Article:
Aluminium Tariffs Are Bad, But Quotas Are Worse: Alcoa CEO Harvey

Aluminium Tariffs Are Bad, But Quotas Are Worse: Alcoa CEO Harvey

In light of reports that negotiators from the United States government are pushing for quotas to replace the Section 232 tariffs on aluminium and steel on imports from Mexico and Canada, Alcoa’s top man echoed sentiments made by negotiators in opposition to a quota system late last week.

In an earnings call last week, Alcoa CEO Roy Harvey said that a quota system would do little but deepen the negative impact made upon the North American market by tariffs.

“Tariffs have not solved the industry’s challenges, which stemmed from highly subsidized smelting capacity in China that has resulted in surplus production,” Harvey opined. “And quotas are also likely to disrupt the North American market and hurt aluminum consumers already paying more for their aluminum inputs than their global competitors.”

According to Harvey, the Section 232 tariffs have only made the situation worse for producers and consumers.

“From our standpoint, tariffs are not having the desired impact and they are hurting the downstream industry […] Depending on the quota regime put into place, what you can see is the rush of metal coming in and then running up against the hard quota depending on what percentage of prior year’s production is considered.”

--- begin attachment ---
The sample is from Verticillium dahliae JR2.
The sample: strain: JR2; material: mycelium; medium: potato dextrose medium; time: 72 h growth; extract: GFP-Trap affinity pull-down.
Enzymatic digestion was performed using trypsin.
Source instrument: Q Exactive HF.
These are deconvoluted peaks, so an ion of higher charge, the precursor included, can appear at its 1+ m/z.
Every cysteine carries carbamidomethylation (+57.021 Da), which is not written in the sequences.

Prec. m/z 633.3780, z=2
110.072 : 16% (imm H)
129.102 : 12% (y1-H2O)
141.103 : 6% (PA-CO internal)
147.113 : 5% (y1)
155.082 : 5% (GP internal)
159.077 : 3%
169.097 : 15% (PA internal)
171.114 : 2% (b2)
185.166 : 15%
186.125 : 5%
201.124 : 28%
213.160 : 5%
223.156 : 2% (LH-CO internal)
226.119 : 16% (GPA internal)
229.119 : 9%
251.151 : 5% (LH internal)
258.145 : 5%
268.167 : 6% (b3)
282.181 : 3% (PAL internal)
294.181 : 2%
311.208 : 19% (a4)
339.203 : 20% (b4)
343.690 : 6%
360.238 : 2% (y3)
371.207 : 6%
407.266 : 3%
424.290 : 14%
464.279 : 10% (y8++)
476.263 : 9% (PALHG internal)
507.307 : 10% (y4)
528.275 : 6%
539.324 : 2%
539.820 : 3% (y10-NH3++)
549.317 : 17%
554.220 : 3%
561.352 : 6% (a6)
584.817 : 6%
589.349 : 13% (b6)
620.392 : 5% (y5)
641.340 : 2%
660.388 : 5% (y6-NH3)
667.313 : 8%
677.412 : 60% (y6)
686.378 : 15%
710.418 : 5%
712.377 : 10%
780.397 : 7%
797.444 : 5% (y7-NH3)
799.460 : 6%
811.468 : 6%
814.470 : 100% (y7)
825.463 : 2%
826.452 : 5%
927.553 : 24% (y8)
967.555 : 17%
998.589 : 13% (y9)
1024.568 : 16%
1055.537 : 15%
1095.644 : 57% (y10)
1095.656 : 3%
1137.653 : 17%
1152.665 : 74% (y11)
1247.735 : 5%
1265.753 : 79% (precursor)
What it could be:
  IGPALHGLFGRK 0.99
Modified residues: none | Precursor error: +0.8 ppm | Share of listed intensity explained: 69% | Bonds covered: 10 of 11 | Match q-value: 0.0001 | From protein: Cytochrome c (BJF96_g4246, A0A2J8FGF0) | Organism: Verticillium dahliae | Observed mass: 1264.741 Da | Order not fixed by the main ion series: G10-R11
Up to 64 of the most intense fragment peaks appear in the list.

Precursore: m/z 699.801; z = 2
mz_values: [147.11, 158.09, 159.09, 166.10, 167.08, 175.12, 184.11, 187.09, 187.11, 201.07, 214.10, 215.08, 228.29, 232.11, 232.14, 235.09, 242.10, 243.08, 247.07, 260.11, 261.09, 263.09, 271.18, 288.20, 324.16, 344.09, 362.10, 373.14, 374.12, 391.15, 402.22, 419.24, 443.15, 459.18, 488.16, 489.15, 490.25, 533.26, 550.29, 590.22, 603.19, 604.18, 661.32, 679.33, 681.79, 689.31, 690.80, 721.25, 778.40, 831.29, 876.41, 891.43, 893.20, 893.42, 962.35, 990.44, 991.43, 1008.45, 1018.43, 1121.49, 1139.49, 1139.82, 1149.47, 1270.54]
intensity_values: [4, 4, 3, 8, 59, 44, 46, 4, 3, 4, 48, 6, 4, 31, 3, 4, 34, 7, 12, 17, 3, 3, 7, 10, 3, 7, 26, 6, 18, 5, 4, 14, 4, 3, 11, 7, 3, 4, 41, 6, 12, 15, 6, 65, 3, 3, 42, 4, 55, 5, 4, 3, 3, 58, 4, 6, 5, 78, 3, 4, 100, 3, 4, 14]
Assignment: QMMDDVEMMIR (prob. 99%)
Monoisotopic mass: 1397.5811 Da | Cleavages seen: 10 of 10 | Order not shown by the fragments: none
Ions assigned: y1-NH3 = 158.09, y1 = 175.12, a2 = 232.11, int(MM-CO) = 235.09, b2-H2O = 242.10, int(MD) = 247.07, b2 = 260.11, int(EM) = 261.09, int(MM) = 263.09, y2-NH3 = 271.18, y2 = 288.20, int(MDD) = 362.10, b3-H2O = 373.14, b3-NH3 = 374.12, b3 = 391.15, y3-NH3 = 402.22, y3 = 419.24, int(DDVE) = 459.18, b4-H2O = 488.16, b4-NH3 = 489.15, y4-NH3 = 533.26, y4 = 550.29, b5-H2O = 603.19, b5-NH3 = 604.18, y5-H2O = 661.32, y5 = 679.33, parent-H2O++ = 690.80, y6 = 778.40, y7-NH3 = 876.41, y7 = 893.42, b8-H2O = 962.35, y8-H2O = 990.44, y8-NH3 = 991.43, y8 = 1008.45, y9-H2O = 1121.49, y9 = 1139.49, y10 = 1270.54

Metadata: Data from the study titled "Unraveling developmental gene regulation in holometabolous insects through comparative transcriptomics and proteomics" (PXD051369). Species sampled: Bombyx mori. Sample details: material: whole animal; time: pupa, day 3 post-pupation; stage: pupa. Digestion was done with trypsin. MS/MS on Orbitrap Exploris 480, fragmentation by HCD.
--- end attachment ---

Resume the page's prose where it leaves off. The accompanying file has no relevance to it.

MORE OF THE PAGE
Harvey went on to say that such a quota would severely limit the supply of aluminium beverage cans, which would ultimately result in changing the field to favor suppliers that are already taking advantage of American consumers. Upon Canadian and Mexican producers meeting the yearly quota, Harvey says that the balance will be filled by importers from China and elsewhere. Such a rush to the market would necessarily have a lag, hammering supply and spiking prices.

“What we really need is a level playing field, where we can all compete, where we can all work to make our plants better and make the right products for the right customers and see an orderly business where that competition is really level and fair,” Harvey explained.